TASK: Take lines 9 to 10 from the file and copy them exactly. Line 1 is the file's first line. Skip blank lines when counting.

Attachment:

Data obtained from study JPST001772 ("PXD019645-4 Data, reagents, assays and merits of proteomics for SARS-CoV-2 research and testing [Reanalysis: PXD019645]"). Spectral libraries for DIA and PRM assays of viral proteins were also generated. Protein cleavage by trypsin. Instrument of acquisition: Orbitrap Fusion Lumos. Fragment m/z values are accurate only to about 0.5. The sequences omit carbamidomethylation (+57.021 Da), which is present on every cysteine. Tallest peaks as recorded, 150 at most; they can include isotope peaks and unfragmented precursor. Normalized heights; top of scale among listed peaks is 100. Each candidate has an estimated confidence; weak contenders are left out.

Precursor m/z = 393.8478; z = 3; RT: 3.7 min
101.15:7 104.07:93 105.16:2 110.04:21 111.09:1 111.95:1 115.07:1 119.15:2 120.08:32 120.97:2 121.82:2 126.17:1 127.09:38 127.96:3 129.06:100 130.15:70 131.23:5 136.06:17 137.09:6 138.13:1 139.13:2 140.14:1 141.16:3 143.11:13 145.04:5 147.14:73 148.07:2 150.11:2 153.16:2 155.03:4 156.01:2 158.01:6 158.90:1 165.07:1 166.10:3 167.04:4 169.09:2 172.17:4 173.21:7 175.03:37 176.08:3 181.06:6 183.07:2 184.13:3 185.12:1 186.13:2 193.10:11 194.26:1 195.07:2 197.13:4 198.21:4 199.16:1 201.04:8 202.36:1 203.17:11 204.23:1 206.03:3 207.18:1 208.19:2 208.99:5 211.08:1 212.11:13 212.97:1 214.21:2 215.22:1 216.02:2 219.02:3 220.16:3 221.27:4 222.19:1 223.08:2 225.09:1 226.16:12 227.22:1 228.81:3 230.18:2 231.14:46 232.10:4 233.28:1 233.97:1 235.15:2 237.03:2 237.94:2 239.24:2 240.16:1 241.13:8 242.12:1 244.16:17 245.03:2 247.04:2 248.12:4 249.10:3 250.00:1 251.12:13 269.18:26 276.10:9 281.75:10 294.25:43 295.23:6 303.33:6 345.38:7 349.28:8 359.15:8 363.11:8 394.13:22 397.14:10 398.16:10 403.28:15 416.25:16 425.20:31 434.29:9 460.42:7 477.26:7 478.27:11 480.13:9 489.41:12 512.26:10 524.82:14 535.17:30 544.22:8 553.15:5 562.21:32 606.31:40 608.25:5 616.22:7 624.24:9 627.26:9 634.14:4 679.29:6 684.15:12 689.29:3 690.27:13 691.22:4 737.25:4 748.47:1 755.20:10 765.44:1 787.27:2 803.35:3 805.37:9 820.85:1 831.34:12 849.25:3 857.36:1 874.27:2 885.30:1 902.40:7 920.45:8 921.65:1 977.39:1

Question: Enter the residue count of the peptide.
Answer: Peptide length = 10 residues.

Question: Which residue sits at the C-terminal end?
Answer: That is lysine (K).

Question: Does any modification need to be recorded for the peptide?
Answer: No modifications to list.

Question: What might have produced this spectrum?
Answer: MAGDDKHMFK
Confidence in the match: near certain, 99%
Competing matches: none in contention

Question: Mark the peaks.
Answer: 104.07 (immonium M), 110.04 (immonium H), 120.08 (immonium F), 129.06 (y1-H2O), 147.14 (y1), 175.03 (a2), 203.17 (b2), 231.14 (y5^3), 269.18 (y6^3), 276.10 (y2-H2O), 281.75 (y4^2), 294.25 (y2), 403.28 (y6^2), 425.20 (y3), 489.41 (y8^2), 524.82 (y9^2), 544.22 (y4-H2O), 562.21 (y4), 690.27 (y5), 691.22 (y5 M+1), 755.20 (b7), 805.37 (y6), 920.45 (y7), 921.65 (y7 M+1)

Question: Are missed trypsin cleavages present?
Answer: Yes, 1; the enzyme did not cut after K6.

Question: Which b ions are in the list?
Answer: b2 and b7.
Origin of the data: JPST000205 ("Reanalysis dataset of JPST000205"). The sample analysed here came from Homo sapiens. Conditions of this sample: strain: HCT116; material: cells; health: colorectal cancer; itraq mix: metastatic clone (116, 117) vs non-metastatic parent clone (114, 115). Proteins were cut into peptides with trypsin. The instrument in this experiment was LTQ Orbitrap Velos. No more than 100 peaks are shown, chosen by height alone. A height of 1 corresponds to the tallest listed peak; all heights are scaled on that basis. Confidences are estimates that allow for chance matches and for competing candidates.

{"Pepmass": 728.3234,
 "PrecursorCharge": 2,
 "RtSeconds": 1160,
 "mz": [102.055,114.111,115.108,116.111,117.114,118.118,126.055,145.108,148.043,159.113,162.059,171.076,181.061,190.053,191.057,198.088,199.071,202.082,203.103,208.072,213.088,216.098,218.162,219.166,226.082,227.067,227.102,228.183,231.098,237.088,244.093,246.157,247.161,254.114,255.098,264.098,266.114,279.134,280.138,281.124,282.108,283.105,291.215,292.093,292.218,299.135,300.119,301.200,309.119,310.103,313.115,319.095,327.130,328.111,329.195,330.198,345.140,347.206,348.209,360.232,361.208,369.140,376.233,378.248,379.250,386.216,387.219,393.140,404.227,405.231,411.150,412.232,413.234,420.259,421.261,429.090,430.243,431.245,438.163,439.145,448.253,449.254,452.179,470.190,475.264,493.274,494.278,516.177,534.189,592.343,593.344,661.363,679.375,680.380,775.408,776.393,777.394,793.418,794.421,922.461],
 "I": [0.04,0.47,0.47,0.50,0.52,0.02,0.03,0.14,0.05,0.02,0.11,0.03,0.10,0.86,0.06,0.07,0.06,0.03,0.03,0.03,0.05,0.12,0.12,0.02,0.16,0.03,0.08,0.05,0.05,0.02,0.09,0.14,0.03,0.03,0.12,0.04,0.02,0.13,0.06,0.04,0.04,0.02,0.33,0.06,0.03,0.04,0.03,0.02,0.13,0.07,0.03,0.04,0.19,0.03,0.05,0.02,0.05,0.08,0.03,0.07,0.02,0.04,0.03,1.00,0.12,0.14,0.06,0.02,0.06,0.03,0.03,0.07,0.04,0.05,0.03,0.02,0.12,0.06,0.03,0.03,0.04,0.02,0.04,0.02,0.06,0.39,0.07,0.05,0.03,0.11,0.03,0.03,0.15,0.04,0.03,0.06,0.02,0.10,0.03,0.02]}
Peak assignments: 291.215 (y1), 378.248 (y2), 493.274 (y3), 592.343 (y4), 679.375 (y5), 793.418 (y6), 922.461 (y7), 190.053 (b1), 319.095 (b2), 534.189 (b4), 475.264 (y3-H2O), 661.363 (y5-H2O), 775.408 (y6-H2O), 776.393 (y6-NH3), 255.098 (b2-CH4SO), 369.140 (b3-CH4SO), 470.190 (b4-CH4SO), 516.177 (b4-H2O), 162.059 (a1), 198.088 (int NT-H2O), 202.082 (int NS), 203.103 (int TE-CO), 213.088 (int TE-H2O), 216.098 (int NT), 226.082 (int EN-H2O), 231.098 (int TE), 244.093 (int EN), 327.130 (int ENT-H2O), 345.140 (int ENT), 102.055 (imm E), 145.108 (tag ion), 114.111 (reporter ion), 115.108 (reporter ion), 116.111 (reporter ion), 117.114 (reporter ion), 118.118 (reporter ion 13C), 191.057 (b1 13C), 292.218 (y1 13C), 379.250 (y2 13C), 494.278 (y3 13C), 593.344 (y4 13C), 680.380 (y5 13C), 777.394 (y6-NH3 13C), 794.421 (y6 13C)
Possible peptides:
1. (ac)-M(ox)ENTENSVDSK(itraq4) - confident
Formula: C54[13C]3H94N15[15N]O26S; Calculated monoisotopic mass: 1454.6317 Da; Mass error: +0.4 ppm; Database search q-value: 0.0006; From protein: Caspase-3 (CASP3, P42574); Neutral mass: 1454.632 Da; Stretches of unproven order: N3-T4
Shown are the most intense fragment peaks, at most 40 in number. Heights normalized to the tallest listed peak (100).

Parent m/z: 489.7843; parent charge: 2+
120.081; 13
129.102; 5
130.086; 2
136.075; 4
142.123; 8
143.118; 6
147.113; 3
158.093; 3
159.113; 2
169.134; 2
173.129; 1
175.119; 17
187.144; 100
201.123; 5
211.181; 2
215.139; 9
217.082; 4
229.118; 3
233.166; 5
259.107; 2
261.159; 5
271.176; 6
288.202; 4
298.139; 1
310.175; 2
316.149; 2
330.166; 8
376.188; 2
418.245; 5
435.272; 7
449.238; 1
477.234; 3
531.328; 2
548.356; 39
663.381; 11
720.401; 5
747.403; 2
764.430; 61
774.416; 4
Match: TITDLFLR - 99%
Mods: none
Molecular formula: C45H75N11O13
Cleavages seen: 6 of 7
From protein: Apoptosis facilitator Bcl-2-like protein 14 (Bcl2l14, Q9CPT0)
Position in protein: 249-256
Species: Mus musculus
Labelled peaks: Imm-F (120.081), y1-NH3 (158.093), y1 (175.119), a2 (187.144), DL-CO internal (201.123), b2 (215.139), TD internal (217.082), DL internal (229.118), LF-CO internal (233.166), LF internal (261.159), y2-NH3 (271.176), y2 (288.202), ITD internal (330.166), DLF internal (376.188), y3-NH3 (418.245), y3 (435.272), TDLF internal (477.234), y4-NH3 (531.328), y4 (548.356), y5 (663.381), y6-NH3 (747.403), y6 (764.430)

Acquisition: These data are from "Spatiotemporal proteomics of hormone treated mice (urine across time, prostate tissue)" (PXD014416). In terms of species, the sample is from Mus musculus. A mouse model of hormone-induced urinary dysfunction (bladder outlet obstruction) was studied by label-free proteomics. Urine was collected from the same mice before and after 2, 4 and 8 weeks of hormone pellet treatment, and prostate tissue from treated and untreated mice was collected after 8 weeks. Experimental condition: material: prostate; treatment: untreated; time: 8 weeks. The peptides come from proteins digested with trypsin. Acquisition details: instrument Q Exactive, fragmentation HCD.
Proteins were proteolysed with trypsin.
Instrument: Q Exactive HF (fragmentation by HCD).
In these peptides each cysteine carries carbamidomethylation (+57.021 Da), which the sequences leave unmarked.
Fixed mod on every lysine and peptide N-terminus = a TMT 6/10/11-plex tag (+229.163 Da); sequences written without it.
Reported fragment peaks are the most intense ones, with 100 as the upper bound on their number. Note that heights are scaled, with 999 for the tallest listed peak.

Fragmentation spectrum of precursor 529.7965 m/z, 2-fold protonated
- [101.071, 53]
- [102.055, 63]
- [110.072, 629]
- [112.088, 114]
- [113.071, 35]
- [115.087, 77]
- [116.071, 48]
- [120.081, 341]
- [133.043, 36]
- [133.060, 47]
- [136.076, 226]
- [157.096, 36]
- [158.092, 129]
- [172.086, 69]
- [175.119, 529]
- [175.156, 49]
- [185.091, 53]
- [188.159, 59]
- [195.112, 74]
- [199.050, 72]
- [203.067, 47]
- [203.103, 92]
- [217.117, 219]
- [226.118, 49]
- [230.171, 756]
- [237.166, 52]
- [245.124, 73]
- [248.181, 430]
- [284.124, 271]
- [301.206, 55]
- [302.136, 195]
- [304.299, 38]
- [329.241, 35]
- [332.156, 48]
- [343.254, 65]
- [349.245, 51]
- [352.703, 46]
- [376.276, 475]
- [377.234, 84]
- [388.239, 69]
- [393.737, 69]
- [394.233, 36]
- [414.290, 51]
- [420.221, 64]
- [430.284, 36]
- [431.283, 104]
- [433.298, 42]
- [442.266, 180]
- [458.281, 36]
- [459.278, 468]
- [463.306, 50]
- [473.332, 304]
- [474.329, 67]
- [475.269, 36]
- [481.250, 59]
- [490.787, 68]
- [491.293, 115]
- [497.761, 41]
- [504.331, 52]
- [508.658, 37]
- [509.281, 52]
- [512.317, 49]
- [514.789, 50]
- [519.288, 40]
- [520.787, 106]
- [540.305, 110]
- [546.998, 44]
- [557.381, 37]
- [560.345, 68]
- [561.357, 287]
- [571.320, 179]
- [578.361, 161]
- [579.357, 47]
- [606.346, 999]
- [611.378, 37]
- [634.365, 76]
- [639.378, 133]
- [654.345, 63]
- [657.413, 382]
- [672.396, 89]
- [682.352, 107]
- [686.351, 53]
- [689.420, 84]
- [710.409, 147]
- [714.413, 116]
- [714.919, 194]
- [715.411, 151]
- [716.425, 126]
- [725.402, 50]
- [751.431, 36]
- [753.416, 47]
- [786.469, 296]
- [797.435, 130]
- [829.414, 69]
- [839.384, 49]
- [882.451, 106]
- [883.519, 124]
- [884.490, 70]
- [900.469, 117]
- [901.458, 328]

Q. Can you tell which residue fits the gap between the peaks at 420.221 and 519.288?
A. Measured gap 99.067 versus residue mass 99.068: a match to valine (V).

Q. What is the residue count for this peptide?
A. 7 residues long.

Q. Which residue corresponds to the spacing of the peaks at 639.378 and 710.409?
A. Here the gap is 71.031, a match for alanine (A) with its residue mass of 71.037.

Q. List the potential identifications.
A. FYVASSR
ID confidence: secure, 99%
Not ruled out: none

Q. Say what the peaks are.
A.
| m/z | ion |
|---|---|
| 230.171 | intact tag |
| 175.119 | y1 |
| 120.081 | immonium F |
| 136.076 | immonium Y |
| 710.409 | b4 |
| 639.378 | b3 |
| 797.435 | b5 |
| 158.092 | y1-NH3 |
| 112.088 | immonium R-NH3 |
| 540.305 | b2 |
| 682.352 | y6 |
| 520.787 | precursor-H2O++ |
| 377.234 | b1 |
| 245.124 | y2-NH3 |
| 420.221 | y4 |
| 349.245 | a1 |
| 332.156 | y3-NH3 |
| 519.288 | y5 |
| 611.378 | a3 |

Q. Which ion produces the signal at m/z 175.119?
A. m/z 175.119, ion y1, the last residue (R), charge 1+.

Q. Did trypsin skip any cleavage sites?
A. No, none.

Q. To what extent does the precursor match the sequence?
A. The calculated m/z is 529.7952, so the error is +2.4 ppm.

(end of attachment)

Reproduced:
Answer: No modifications to list.

Question: What might have produced this spectrum?